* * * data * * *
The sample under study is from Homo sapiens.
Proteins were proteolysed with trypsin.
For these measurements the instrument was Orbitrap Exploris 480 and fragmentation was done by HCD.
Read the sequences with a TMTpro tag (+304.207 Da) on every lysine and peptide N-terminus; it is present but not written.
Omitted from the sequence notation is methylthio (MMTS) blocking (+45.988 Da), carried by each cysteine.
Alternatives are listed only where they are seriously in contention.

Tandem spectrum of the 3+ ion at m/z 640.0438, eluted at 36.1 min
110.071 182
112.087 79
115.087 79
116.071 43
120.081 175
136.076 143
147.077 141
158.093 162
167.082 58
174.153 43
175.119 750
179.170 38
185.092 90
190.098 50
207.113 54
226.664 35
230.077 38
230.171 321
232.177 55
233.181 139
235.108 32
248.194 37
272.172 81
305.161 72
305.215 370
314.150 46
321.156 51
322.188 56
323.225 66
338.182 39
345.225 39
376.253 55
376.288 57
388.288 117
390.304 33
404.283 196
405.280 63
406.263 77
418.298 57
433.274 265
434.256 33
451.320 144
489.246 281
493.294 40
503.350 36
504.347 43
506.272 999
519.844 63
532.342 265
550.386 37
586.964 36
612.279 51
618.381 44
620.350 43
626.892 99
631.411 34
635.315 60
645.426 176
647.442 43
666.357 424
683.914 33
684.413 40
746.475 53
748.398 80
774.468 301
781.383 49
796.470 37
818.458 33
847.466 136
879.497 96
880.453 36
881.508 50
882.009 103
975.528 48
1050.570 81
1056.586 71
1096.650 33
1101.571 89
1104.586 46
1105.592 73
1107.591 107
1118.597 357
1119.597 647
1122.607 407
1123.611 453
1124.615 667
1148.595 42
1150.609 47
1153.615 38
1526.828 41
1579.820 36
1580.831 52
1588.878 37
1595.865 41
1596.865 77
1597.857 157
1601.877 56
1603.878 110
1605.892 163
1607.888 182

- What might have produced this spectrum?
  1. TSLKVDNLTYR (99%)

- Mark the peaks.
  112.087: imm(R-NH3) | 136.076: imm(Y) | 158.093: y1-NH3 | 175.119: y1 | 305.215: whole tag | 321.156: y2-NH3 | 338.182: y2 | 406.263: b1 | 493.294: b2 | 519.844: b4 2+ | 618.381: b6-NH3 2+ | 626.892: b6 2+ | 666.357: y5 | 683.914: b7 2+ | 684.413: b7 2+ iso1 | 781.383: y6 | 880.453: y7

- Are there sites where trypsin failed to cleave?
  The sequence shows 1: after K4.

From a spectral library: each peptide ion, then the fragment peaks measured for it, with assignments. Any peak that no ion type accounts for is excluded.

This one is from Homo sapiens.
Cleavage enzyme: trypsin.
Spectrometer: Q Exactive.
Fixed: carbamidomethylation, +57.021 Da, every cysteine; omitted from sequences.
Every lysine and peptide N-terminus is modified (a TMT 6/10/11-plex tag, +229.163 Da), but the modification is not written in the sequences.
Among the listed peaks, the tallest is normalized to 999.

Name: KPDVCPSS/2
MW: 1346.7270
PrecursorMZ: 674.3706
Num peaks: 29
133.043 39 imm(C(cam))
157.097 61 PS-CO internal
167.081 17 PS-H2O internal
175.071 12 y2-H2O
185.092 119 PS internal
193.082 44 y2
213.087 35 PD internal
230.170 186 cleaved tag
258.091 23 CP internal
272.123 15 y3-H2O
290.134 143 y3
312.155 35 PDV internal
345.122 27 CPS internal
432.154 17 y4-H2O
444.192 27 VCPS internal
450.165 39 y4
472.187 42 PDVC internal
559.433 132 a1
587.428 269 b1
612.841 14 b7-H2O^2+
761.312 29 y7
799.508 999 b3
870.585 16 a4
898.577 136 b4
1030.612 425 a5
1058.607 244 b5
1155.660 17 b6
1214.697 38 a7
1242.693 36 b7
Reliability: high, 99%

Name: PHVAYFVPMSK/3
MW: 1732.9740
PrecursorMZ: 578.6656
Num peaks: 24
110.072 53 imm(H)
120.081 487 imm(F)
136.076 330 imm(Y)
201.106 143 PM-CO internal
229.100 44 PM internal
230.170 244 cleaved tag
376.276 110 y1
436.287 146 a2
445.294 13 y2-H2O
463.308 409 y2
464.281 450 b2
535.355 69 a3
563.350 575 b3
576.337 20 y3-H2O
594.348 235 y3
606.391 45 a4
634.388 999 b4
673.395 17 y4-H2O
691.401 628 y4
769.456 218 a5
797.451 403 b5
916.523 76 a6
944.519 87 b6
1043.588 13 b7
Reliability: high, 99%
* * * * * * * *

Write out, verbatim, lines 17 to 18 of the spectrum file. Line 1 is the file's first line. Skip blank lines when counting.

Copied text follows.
174.153 43
175.119 750